Tuesday, January 28, 2020

Transcranial Direct Current Stimulation Found to Improve Cognition in Patients With Depression

Both high and low doses of transcranial direct current stimulation (tDCS) may improve cognition in patients with depression, according to a study in Depression & Anxiety.

“Research has found that unipolar depression can reduce processing speed, decrease attention, and impede executive function, and that bipolar disorder can adversely affect working memory,” wrote Shawn M. McClintock, Ph.D., M.S.C.S., of UT Southwestern Medical Center and colleagues. Although previous studies have suggested that tDCS has antidepressant effects, less was known of the neurocognitive effects of the therapy.

This study enrolled 130 adults 18 and older with unipolar or bipolar depression who had been experiencing a major depressive episode for at least four weeks. The participants were randomized to receive 20 sessions (given on consecutive weekdays over four weeks) of either high-dose tDCS (2.5 mA for 30 minutes) or low-dose tDCS (0.034 mA for 30 minutes). Afterwards, all participants had the option to continue with four weeks of open-label, high-dose tDCS treatment.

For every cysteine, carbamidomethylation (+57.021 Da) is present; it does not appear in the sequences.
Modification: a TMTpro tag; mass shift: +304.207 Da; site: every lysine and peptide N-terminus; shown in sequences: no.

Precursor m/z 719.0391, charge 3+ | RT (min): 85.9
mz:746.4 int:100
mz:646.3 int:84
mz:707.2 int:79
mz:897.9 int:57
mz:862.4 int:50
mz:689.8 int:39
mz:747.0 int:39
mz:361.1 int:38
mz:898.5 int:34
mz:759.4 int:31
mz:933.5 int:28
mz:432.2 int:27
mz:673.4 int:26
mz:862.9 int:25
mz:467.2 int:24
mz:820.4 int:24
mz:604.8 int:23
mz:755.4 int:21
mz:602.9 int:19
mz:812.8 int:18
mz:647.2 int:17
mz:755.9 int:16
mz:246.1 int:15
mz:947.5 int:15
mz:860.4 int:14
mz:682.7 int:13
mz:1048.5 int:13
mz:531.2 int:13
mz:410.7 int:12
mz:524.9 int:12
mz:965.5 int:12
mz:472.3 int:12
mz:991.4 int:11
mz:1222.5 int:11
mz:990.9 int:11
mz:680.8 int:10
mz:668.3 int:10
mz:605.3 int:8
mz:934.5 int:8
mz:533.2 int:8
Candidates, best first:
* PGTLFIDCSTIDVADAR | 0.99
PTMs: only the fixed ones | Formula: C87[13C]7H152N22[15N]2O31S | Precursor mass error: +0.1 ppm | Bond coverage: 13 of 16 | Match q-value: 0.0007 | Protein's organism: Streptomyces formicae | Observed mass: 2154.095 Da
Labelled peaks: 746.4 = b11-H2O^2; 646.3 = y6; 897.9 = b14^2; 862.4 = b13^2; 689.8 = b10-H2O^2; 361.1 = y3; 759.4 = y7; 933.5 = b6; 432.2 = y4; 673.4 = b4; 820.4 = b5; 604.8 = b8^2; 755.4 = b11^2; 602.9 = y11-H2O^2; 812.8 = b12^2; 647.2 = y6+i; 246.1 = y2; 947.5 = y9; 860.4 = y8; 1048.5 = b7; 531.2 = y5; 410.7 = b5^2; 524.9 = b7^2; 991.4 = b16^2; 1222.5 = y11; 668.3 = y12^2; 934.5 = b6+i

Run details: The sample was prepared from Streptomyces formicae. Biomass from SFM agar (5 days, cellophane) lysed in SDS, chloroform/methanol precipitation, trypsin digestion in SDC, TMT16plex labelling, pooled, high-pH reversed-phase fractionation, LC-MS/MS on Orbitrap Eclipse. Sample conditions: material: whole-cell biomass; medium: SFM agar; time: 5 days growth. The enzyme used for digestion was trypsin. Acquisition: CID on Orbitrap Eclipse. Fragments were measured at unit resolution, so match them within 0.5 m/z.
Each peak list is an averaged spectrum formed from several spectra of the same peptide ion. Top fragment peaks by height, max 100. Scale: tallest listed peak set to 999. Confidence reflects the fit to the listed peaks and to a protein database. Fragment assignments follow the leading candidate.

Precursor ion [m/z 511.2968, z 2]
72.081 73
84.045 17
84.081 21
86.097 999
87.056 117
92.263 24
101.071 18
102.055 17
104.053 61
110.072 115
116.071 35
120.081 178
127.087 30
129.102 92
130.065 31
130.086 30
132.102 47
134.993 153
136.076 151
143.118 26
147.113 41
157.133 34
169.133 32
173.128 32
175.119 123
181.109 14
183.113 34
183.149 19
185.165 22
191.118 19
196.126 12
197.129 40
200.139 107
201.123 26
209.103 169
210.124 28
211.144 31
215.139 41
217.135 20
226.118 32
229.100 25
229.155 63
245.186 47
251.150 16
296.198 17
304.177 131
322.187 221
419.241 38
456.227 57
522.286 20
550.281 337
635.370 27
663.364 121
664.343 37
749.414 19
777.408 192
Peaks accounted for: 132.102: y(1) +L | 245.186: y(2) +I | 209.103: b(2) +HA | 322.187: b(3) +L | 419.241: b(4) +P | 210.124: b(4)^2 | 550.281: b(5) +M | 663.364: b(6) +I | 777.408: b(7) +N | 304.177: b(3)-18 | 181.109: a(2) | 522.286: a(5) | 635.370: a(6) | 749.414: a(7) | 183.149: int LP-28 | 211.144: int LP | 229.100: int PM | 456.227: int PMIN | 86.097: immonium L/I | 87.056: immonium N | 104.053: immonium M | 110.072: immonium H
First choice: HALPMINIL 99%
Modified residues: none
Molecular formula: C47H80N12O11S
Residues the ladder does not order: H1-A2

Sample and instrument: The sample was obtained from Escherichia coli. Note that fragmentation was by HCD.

At baseline, after four weeks, and after eight weeks, the researchers assessed participants’ mood as well as verbal learning, memory, selective attention, auditory attention, working memory, psychomotor processing speed, visuospatial attention, and verbal fluency.

Participants in the high- and low-dose tDCS groups experienced mood improvements over the eight-week period. “The study found across all patients and time, that there were improvements in verbal learning and memory, selective visual attention, auditory attention, and information processing speed in both the low- and high-dose tDCS conditions, which were independent of mood effects,” McClintock and colleagues wrote.

They concluded, “The tDCS associated neurocognitive effects require further investigation and replication, which is clinically important as such investigation could provide information to develop personalized tDCS therapeutic approaches to target specific cognitive functions and improve the utility and efficacy of this noninvasive neuromodulation treatment.”

For related information, see the Journal of Neuropsychiatry and Clinical Neurosciences article “Noninvasive Brain Stimulation: Challenges and Opportunities for a New Clinical Specialty.”

(Image: iStock/Henrik5000)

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